Hepatitis C and Risk of Progression
If you have been exposed to hepatitis C (HCV), the risk for developing a chronic HCV infection is high. In studies examining disease progression, most people (about 80%) who became infected with HCV remained positive for the virus and developed chronic HCV. Among those who developed a persistent HCV infection, 30% developed stable chronic hepatitis, 40% had variable progression, and the remaining 30% had severe disease progression.1
Several factors, including genetic variations found in individuals, may be associated with increased likelihood that a person will spontaneously clear the HCV virus before it progresses to the chronic infection. One example of a genetic variation that can decrease the chances of progression to chronic disease is a variation in the interleukin-28B (IL28B) gene called the C/C type allele. 1
Factors that may predict HCV disease progression
There are several factors that may predict how quickly HCV will progress in an individual, including ethnic or racial background, age, gender, immune system response, substance use (alcohol, marijuana), whether a person is co-infected with another virus (such as HIV), and other individual and environmental factors. 1
Age. Becoming infected with HCV between the ages of 40 to 55 may be associated with increased severity of liver damage. Children who become infected with HCV appear to have decreased risk of disease progression.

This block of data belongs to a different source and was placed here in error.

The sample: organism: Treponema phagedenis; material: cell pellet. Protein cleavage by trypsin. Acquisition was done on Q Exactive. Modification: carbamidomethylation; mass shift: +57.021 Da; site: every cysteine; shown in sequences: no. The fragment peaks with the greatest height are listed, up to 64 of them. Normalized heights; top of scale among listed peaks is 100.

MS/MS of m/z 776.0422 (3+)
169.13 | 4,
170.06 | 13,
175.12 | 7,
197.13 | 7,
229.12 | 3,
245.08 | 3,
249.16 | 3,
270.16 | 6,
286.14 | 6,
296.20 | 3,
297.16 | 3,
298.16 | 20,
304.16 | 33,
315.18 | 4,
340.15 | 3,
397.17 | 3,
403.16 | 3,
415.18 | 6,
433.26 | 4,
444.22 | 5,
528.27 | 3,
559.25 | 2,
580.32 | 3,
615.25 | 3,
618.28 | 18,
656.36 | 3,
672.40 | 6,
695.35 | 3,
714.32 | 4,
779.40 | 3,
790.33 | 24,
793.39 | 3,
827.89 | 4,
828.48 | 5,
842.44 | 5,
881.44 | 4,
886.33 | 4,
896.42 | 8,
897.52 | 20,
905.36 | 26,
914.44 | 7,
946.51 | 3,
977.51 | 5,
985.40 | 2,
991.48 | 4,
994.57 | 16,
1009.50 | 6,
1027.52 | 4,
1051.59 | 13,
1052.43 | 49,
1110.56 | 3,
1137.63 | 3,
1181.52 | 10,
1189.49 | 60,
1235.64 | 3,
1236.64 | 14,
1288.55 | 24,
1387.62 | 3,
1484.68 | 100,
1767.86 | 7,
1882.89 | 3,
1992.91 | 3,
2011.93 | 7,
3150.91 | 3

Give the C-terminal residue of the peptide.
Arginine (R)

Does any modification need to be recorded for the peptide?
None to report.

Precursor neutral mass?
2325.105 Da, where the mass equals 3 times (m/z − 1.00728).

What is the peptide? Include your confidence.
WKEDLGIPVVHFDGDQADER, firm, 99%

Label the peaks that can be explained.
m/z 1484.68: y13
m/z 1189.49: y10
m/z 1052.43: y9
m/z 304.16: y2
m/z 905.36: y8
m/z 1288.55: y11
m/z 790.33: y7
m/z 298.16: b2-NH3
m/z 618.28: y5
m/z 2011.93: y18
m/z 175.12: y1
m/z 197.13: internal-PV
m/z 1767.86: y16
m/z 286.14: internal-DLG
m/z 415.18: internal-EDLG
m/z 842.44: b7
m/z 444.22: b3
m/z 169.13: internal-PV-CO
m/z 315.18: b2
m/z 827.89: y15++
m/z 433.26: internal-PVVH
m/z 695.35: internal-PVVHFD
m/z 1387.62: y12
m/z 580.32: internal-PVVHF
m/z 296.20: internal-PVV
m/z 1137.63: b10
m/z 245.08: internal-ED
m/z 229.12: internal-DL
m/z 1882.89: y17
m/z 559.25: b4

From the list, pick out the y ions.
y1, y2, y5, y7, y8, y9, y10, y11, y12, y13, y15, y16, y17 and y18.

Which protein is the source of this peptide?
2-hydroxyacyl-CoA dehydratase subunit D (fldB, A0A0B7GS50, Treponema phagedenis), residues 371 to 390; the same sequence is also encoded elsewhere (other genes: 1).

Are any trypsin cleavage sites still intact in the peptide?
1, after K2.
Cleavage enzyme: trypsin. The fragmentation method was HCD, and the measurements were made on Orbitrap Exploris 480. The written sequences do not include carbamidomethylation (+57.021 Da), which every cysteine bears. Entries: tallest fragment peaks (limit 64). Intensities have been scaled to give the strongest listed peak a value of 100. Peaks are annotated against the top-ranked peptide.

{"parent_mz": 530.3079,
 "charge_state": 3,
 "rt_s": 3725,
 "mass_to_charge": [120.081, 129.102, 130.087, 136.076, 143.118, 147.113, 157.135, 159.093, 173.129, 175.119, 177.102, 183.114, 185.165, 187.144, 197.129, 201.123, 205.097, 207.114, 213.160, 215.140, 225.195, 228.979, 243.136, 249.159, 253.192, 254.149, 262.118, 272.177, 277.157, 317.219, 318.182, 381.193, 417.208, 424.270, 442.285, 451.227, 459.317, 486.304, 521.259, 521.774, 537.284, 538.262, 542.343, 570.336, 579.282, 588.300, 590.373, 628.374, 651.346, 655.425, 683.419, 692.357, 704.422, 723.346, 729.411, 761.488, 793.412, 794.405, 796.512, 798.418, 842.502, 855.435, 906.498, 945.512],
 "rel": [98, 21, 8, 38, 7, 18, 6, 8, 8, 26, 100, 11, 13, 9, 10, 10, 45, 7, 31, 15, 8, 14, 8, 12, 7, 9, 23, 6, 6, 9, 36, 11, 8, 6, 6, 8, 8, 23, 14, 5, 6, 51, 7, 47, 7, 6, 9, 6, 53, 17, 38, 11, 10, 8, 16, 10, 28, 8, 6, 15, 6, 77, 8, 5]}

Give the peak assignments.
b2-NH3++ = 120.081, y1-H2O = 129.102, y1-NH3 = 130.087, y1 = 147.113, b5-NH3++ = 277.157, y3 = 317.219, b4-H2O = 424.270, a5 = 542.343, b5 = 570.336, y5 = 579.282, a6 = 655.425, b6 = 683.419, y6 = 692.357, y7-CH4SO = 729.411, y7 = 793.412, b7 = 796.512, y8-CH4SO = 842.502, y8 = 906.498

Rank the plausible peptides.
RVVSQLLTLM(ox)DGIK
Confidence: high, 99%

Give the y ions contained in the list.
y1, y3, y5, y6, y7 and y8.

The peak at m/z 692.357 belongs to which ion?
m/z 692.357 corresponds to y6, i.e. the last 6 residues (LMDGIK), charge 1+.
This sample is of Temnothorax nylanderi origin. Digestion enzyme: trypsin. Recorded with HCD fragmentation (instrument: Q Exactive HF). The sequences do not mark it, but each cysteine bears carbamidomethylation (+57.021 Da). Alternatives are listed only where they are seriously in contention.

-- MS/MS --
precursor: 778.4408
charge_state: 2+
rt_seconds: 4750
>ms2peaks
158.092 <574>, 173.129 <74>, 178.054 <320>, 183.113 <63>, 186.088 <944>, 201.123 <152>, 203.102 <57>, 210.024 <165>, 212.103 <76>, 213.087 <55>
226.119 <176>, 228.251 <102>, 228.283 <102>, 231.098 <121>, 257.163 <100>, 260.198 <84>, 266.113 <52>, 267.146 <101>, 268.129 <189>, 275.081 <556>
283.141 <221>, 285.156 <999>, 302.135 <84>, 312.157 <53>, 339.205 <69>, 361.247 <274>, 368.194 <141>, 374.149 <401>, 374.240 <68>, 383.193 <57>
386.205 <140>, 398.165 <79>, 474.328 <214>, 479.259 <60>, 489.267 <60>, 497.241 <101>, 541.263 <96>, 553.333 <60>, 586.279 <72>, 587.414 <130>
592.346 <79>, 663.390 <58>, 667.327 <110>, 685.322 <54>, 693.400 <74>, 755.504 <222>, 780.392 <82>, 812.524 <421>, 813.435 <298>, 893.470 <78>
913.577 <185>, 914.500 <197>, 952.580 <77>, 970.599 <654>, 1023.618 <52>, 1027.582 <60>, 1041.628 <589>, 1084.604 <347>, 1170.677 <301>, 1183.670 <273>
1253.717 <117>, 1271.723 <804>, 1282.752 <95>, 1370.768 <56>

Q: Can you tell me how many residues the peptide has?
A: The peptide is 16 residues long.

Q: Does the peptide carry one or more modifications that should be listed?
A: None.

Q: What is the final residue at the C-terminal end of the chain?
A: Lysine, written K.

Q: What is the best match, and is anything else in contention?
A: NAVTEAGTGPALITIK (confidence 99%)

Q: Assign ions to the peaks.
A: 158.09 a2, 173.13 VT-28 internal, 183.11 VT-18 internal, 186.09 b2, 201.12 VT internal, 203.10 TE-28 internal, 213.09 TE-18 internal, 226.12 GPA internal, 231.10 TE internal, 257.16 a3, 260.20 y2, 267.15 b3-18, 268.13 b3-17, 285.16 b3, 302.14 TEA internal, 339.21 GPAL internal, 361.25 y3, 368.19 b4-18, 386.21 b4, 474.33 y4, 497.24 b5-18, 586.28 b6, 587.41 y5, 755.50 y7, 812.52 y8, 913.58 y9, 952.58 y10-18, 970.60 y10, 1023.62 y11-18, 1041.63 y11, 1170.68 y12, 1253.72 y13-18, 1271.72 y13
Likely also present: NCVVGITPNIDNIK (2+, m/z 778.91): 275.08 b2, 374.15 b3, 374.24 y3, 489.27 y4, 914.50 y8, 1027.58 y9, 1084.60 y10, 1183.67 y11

Gender. Men with chronic HCV infection appear to experience more rapid progression of fibrosis than women. After age 50, women progress at about the same rate as men do.
Ethnic and racial differences. Complications of HCV (particularly liver cancer) appear to be more common among people in Japan compared with those in the US. Whether this has to do with differences in HCV genotype, environmental differences, or differences in ethnicity is not clear. African American and Black individuals tend to experience slower progression of HCV and less severe disease compared with Caucasians.
Viral co-infection. Chronic HCV progression is more rapid in individuals co-infected with HIV. In individuals with hepatitis B virus and HCV co-infection, liver disease may progress more quickly than in individuals with HCV alone.
High body-mass index. Individuals with a high body-mass index (≥25) are at increased risk of developing fibrosis. Additionally, having fatty liver disease (hepatic steatosis), a condition more common among people who are overweight, also increases risk for developing fibrosis.
Coffee consumption. Multiple studies have found that consumption of caffeinated coffee on a regular basis is associated with reduced formation of fibrosis and decreased risk of liver cancer.
Alcohol intake and HCV progression. Results from many studies have shown that alcohol intake promotes chronic HCV progression. Alcohol has been shown to increase HCV replication and to speed-up damage to the liver and increase the likelihood of developing cirrhosis. Even moderate amounts of alcohol intake may increase risk for development of fibrosis. Alcohol consumption should be avoided entirely if you have HCV.
Does HCV genotype or subtype increase risk for progression?
The evidence for how HCV genotype or subtype affects risk of progression is not conclusive. Some evidence suggests that HCV genotype 1b may be associated with increased risk for cirrhosis and liver cancer.1 A recent study found that HCV genotype 3 is associated with an increased risk of cirrhosis and hepatocellular cancer. Further studies are needed to confirm these findings. 2